It's no secret that skipper Cito Gaston is in his last year as manager of your Toronto Blue Jays (thank God) and I think it's fair to say that the brain trust will be actively looking for his replacement shortly, if they have not begun already. We here at 1BlueJaysWay attempted to provide some early candidates that we wanted purely from an entertainment perspective.
Now it's time to get serious. A thought came to me last night:
We have a Canadian president in Paul Beeston. He has been in the business for over 25 years and the fact that he is Canadian had little bearing on him getting his old job back.
We also have a Canadian general manager in Alex Anthopoulos. He is a rookie at the job but he did it the right way. He started as an intern with the Expos and moved up the ladder based on merit.
So what are the chances that we are going to hire a Canadian to manage the team on the field?
Based on the current trend, I think it's fair to say they are good. Depending heavily of course on the candidates. Anthopoulos mentioned in an interview that he would prefer a field manager who has played or coached in the Major Leagues before. He also said it was his intention to contact every Major League team and discuss the hiring process with them to gain some insight.
I decided to do the same. I spoke to my friend at the Canadian Baseball Hall of Fame and asked for some details on Canadian born men who are still involved in the game and fit the criteria. He came back with two names.
The only big league Canadian coaches now are Dave McKay 1st base with the Cards and Rob Thomson 3rd with the Yankees. They both could be managers easily.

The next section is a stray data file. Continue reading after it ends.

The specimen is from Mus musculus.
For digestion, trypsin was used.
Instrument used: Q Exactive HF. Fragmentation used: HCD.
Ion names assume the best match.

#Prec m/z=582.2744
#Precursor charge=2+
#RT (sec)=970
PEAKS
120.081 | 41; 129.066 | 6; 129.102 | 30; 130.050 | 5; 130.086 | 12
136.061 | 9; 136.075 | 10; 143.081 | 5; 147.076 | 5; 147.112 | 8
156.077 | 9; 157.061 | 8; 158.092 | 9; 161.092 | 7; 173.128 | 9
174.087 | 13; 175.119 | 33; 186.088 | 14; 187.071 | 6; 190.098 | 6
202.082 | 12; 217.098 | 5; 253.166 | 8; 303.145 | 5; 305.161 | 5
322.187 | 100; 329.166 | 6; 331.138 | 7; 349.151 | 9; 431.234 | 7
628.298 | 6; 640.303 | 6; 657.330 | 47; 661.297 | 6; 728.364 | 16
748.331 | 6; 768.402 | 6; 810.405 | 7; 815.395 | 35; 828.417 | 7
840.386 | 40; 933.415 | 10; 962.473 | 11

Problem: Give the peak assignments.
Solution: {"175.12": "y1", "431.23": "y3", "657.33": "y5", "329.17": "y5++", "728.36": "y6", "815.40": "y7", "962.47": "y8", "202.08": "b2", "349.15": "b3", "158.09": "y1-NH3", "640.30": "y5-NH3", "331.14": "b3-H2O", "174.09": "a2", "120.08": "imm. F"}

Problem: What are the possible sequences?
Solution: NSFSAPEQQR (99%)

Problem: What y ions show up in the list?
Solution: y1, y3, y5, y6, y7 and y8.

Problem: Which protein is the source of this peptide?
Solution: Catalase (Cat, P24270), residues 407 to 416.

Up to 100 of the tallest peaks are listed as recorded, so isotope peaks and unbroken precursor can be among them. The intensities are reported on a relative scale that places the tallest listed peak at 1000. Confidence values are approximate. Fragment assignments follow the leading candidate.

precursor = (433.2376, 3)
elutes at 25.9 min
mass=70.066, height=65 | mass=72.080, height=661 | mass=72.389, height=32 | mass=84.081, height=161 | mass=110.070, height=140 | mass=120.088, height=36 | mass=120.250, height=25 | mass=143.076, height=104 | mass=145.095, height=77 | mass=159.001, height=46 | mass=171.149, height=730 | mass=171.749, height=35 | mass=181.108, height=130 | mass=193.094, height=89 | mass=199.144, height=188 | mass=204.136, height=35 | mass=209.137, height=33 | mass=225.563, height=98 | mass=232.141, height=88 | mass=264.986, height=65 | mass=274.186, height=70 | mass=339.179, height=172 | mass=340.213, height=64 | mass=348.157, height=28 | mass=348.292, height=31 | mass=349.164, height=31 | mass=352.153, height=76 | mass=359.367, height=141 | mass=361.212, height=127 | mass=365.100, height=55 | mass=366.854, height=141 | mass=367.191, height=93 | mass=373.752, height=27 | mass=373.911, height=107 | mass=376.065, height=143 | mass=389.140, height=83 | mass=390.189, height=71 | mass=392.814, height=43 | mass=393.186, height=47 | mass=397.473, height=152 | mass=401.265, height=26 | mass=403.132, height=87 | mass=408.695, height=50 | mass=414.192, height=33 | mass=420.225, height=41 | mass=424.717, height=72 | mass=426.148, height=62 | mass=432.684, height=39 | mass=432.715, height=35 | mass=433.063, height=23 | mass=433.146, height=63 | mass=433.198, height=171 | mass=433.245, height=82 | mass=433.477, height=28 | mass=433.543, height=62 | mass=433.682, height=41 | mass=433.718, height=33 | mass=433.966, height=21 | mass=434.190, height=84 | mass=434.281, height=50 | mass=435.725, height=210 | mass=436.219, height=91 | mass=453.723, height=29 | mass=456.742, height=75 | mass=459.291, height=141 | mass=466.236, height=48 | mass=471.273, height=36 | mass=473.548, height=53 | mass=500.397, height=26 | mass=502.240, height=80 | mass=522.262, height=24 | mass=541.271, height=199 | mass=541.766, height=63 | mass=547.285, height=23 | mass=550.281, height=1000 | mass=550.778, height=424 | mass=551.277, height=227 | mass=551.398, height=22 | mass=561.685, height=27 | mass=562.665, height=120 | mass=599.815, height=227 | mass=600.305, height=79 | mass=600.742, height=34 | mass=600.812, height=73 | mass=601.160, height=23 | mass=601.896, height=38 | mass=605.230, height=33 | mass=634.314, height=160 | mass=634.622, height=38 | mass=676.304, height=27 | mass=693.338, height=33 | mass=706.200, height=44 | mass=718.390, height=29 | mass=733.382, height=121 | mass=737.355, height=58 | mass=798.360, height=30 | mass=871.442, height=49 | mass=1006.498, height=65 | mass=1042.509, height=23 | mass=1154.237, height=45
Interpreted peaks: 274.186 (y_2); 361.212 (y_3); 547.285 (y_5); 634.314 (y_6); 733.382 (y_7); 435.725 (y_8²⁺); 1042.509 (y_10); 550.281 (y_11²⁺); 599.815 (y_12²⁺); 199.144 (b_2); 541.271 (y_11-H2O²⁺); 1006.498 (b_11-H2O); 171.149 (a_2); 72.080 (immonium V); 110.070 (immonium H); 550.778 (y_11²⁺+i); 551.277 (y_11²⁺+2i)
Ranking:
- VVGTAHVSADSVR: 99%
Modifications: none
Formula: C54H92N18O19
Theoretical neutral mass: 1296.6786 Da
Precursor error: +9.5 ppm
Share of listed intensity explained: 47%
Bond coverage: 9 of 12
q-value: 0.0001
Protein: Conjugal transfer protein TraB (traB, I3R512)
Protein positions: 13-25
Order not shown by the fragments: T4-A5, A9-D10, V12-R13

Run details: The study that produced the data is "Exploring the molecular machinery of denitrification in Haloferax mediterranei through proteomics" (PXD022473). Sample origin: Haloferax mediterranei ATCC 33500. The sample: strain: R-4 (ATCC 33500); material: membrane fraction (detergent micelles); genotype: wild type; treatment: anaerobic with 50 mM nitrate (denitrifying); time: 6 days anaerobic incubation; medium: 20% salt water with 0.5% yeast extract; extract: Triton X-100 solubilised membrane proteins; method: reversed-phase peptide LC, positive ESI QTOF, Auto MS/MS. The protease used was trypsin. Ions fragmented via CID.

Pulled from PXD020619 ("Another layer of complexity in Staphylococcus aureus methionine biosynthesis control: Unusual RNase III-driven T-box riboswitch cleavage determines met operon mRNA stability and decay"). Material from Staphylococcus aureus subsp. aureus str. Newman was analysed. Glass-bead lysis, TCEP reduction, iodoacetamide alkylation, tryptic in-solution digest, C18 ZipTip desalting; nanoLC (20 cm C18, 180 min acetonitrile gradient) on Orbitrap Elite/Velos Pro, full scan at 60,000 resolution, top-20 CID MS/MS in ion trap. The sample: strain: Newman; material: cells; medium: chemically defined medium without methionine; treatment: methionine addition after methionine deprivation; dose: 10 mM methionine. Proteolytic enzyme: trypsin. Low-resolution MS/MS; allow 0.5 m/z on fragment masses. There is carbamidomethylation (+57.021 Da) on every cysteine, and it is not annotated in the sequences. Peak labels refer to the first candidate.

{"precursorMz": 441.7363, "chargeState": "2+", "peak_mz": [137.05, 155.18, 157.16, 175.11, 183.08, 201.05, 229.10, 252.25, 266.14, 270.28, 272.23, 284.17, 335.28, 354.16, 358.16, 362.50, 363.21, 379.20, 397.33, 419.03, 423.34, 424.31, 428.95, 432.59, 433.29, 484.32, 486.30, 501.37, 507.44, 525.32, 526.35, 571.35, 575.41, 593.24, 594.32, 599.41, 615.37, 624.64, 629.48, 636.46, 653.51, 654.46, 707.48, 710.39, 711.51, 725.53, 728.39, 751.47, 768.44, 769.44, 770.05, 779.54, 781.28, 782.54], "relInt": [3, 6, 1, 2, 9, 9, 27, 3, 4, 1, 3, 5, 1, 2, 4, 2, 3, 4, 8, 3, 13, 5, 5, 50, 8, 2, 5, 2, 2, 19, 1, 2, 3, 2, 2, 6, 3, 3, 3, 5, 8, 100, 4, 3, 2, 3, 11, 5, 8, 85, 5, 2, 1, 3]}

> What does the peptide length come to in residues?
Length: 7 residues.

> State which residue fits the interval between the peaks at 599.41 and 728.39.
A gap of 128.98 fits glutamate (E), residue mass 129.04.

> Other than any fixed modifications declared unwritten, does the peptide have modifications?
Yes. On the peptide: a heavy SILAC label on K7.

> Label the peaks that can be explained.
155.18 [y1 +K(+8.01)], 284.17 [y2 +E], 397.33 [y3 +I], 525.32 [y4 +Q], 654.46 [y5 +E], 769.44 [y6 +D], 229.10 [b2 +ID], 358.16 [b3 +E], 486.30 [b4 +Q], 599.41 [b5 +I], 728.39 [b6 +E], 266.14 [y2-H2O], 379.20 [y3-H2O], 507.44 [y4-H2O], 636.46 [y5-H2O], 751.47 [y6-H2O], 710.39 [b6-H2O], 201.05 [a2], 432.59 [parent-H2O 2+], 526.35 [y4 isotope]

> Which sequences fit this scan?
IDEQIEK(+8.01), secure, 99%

Rob Thomson: born in 1963 in Corunna, Ontario. (near Sarnia)
Check out his bio here
Dave McKay: born in 1950 in Vancouver, British Columbia.
Check out his bio here
Rob Thomson never reached the Majors Leagues as a player. The highest level he played was High A ball in the Tigers organization. He played four season in the minors, from 1985 to 1988, mostly at catcher and third base. He then went on to coach in the minors for the Tigers till he was hired by the Yankees to fill a similar role in 1990. He also has five years experience in the front office, as a Field Coordinator, Director of Player Development and Vice President of Minor League Development. He has Major League coaching experience as well and has even stepped in to manage the Yankees for three games in 2008 when Joe Girardi went down with an illness. He was the bench coach for a few seasons but now currently handles the third base coaching duties.
Dave McKay played in the Majors for parts of eight seasons with three different clubs including your Toronto Blue Jays. He was the opening day third basemen in our inaugural 1977 season. He has been coaching with Tony LaRussa since 1986. MLBTR put out this piece last season after yet another deflating playoff loss by the Cardinals. In it they questioned whether LaRussa would be back as manager beyond 2010. They specifically mentioned Toronto as a possible destination for LaRussa and subsequently McKay. It is possible LaRussa calls it a career after this season, so McKay may be available to interview for the job here. He has been involved in baseball since 1975 and is a member of the Canadian Baseball Hall of Fame.
Now obviously there are many other qualified candidates to manage this team from 2011 and beyond. Almost all of them will not be Canadians. And I'm not saying that either of these guys would be released from their respective organizations anyways. What I am saying, is that if there are three or so candidates on the short list after the process runs it's course and all other things are considered equal, perhaps the nod goes to one of these two gentlemen because they are Canadian born.
If I had to choose between the two, I would take Rob Thomson for a few reasons.
First: He is a Yankee. He has been for 20 years. By signing him away it automatically makes them weaker. Which in turn makes us stronger.
Second: He is from Ontario and probably still has family here. It would be a homecoming of sorts for him.
Third: He is much younger than McKay and has an opportunity to be here for a long, long time.
Oh, and I almost forgot to mention: